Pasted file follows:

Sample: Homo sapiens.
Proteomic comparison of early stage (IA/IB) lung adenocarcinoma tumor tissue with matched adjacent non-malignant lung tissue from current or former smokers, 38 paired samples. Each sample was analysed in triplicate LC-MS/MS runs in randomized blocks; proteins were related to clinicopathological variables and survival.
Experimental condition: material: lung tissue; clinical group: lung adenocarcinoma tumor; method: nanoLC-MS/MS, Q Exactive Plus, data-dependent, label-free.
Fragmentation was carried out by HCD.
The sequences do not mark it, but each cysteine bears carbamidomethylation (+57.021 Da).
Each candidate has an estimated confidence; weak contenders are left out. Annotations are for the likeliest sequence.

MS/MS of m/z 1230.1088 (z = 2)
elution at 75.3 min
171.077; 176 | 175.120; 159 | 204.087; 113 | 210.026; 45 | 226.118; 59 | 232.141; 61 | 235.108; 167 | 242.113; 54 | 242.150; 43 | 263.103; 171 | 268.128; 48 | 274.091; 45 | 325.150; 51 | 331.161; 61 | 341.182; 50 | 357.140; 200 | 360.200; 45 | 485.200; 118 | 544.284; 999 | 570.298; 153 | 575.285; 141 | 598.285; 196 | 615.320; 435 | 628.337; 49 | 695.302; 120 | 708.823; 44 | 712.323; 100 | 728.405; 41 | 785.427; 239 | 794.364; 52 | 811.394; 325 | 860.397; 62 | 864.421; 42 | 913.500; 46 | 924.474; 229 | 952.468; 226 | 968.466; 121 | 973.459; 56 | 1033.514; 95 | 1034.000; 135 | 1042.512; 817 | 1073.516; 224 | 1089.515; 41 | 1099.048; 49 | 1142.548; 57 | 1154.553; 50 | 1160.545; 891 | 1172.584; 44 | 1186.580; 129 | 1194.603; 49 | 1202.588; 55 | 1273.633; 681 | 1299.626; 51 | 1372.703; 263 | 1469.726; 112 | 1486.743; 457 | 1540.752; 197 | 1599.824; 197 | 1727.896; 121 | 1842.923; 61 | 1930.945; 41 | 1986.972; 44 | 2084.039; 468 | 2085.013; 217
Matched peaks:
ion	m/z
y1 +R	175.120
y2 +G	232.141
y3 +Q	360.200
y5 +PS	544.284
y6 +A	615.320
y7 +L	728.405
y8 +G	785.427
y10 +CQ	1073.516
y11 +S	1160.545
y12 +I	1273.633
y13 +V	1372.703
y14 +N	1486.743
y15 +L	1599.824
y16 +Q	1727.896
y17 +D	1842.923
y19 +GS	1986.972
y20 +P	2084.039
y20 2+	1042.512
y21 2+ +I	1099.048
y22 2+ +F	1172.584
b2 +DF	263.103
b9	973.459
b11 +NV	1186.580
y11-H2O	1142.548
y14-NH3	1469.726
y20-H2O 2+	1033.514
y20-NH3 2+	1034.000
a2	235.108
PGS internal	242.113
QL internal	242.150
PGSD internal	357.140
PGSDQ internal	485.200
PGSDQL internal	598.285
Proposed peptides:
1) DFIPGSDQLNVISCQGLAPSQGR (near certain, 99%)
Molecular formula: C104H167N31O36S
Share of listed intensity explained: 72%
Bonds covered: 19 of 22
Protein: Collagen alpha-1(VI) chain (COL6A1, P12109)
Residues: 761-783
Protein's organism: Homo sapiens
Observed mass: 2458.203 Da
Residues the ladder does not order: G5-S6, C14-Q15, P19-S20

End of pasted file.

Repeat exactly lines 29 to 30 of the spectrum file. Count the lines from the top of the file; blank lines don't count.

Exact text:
y20 2+	1042.512
y21 2+ +I	1099.048